Treasure Maps: The Georgia Storytelling Roadshow

Telling Their Own Stories

Treasure Maps showcased the stories of 10 people from across the state with developmental disabilities. The stories are expressions of the storytellers themselves. They chose the stories they wanted to tell, what was most important to them as individuals, as a result of an iterative process called “life maps.” Here are excerpts of their stories.

Ronald Bovell, 23, Stockbridge

Ronald Bovell, 23, Stockbridge

(reading his own story “The First and Tragic Haircut”) Let me take you back to when I was just a little kid. I lived in the Bronx with my family and Auntie Lucy. Auntie Lucy took care of us, but she didn’t really understand my autism and thought I was just being plain naughty. Food had a strange feeling about it. I always wanted to wipe it off my hands as quickly as possible. So I rubbed my hands on my dreadlocks. Auntie Lucy was not amused. All I wanted to do was scrape it off my palms and my hair seemed like an easy, safe place to put it.

Faith Hill, 21, Lawrenceville

Faith Hill, 21, Lawrenceville

I have a passion for life and bring joy into every space I enter, but this was not always the conversation. When I was a baby, I wasn’t developing as I should. Doctors were not optimistic that I would ever walk independently. In 2003, my dad was deployed to the Middle East. Before he left, he said the best gift he could receive if he returned home was for me to walk to him. Over the course of that year, I worked hard to become ambulatory. When my daddy returned, I walked to him on my walker without help. There were tears everywhere.

Kathleen Artis, 22, Dawsonville

Kathleen Artis, 22, Dawsonville

With my Etsy business, I make my own website for people to order clay earrings. After I’ve put them in the oven, and they come out, I like to just look at them up close and see, wow, I just did this. And how amazing it is to be able to do this. I learned to make jewelry from Taylor, my caregiver. Took me a little bit of time. I got upset at first because I didn’t understand why it was messing up. But Taylor told me it’s just the learning curve. You’ll learn it and be able to do it by yourself. Just keep practicing, practice makes perfect.

Jessica Winnowich, 37, Columbus

Jessica Winnowich, 37, Columbus

The first play I was in was in church. I was so ready to do it. But we left and never went back. I joined the drama club in high school and I wanted to go to New York to study theater. Mom very much did not want me to go. So we got in a fight and I said, I don’t think you’ve ever wanted me to be on stage. You wouldn’t even let me stay at that church when they had the play. And she said, oh baby, we didn’t go back because they didn’t want us to go back. I just think it’s kind of funny really, because I bet I’m the only kid that became a theater major. And I loved it.

Ryan Lee, 29, Dunwoody

Ryan Lee, 29, Dunwoody

It all started when I was trying out this improv class because I wanted to try something new and go someplace that wasn’t home. It was run by a woman whose grandson was also on the spectrum. She really knew how to get energy going. I met Steve and we shared things in common like animals and games. So he invited me to play Dungeons and Dragons at his house. I went over to Steve’s house and Steve’s friend Dave was also there. And we had a great time playing D&D.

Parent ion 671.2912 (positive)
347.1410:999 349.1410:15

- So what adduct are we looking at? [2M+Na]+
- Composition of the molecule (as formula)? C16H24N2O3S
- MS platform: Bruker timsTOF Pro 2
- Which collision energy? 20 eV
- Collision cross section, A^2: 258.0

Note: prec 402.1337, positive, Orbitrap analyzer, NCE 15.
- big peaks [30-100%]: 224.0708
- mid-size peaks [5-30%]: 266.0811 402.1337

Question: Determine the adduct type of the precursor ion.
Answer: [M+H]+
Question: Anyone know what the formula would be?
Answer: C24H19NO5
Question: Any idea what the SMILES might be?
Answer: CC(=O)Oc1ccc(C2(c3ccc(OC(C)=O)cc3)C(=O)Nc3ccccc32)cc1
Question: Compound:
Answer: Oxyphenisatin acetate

Adnan Curry, 30, Athens

Adnan Curry, 30, Athens

I’ve liked Elvis since I was five years old. I like his moves and I like his singing. I like his jumpsuit. Elvis was born January 8, 1935 in Tupelo, Mississippi. He made “Jailhouse Rock” in 1957. I sang Elvis in camp, at the talent show every year. I was on “Athens Got Talent.” I won the trophy. And I had an open heart surgery when I was 23. I listen to Elvis every time I wake up.

Blair Usher, 14, Sugar Hill

Blair Usher, 24, Sugar Hill

I have Alstrom syndrome. It affects my hunger and many organ systems. What makes me happy would be my dogs and my friends. Alstrom causes constant hunger, weight gain and health issues. I’ve gotten bullied before, just because you look different doesn’t mean it’s okay. And I just really want people to know it’s okay to be different. One way I’ve overcome the bullying is my friend Hunter. We met in middle school. We talked and I felt like we had a lot in common. We’ve been buddies ever since.

Michael Holton, 27, Guyton

Michael Holton, 27, Guyton

My favorite memory of elementary school was making new friends and the opportunities they gave me. My teacher in elementary school told the class that there was a student who was differently abled. The teacher just talked about how to communicate with me effectively, and then I had a lot of friends in elementary school. I now work at Ebenezer Elementary School as a Special Education teacher.

 Gabby Dollar, 31,  Lawrenceville

Gabby Dollar, 31, Lawrenceville

When COVID hit, Gabby moved in with her family. Gabby has people that help her live her best life, 24 hours a day. On the video, Gabby is playing dreidel with the top attached to a mixer so she can spin it by turning on the power. Her caregiver says, “Can you show them how you spin the dreidel? There you go, okay, wanna stop it? So Gabby got a shin.” On the family Zoom chat, Gabby says, “Hey everybody! I love you.”

Angad Sahgal, 21, Atlanta

Angad Sahgal, 21, Atlanta

I live in Sandy Springs with my family, but I’m from New Delhi, India. I lived there for five years, and one of my favorite memories is eating good food in India. I learned to cook from my friend, Bhadur, and his favorite things to cook were butter chicken, shish kabob, dal and roti. I am happy and excited to be going to college at Georgia State’s IDEAL program. I hope to one day open my own restaurant.

This show is proudly presented by the Georgia Council on Developmental Disabilities and L’Arche Atlanta, in partnership with Resurgens Impact Consulting and StoryMuse. The film was made by Xerophile.